More than a year into the coronavirus pandemic, some of the Napa Valley’s gathering places have finally been able to reopen, or at least look ahead to welcoming visitors back. But two attractions in Yountville remain on hold, unable to open their doors to visitors until their state-owned host, the Veterans Home of California, gives them the go-ahead.
The campus that is home to more than 700 military retirees and spouses sealed itself off in March 2020, as California imposed a sweeping shelter-at-home order in an effort to slow the onslaught of COVID-19. Ever since, a checkpoint on California Boulevard, the roadway carrying traffic from Highway 29 into the Veterans Home, has enforced a lockdown that for months kept out even most family members of the complex’s senior population, who were among those most vulnerable to serious illness and death from the virus before the deployment of vaccines in the U.S. earlier this year.
Also kept at a distance, however, were those who might have taken in concerts at the Lincoln Theater or strolled past exhibits inside the Napa Valley Museum. Both venues remain off limits even as a steady fall-off in COVID-19 infections has led to looser rules on business openings, and a promise of a wider-ranging easing of the rules for public gatherings across California starting June 15.
Directors of the museum and theater last week described the barriers to the long-awaited return of visitors, an effort they said has run aground on the state Department of Veterans Affairs effectively holding the whole Veterans Home property to the same safety standards as a medical facility – including the screening of each person entering the grounds.
“We are fully at the mercy of CalVet and their guidelines,” said Michael Madden, chief executive of the Napa Valley Performing Arts Center at Lincoln Theater. “Our staff as well as our volunteers have not been in the theater since March 2020. Reopening the theater is going to take a monumental effort, and it’s been impossible to schedule or time it without clear direction.”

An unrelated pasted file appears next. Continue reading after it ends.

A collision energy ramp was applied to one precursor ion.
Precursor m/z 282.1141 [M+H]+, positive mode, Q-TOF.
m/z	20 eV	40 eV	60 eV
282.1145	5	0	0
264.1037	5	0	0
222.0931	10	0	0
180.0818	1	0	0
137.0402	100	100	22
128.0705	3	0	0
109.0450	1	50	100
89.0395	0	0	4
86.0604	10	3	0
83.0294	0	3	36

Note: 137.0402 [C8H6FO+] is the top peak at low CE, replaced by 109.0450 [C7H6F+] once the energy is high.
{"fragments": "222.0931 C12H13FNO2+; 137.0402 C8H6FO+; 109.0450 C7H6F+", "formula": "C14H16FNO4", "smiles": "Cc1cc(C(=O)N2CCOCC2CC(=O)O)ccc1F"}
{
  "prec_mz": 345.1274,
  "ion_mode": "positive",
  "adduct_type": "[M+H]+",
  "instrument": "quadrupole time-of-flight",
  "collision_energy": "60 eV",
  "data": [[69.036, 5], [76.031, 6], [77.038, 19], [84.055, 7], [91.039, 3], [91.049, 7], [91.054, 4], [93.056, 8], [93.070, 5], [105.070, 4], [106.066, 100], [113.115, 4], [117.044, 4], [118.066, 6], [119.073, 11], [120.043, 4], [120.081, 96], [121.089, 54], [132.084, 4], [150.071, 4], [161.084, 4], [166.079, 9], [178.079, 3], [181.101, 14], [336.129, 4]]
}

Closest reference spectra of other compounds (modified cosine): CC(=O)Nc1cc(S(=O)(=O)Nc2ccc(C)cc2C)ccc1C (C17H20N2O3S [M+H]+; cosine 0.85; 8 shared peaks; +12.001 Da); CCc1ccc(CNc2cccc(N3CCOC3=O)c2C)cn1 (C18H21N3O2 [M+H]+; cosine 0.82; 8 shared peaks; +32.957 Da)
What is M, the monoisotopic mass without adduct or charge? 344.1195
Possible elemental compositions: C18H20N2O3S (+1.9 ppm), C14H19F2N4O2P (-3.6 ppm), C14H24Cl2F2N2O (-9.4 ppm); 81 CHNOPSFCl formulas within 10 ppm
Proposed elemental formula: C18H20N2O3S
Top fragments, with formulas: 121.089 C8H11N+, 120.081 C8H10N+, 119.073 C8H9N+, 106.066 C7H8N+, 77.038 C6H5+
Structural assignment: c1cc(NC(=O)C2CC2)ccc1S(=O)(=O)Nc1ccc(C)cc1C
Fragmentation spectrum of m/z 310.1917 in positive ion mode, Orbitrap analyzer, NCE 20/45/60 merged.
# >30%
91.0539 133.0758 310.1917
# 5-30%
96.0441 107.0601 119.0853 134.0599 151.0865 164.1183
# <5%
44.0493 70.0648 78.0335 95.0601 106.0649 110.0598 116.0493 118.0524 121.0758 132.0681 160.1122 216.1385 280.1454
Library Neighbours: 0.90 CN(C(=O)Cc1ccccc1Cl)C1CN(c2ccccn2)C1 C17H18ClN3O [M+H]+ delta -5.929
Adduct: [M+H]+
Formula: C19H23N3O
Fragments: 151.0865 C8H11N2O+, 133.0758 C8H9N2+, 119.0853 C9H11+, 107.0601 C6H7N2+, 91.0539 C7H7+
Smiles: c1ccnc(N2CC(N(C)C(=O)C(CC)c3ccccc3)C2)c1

Live musical performances are now permitted at limited capacity indoors in Napa Valley. The fate of larger gatherings — including BottleRock — appears undecided.
The checkpoint, and still-strict entry rules, have become a snag in efforts to revive the Napa Valley Museum as tourists start trickling back into wine country, according to the museum’s executive director Laura Rafaty.
“We want to support efforts to keep the population safe, and at same time we (at the museum) are not a skilled nursing facility,” she said last week, describing a rejected plan to bring back one staff member for a limited reopening that would have started last Friday. "We’re hoping to work with them down the road to more narrowly define what area they need to protect.
“We’re sort of collateral damage in a process that’s intended to protect Vets Home residents.”
Groups with leases at the Veterans Home property are required to screen their visitors by taking their names, checking their temperatures and asking health screening questions, according to Lindsey Sin, spokesperson for CalVet, which operates Yountville and seven other retirement centers across the state. In addition to the theater and museum, the entry rules apply to those going to Cleve Borman Field, the baseball stadium on the campus that reopened April 18, she said in an email Friday.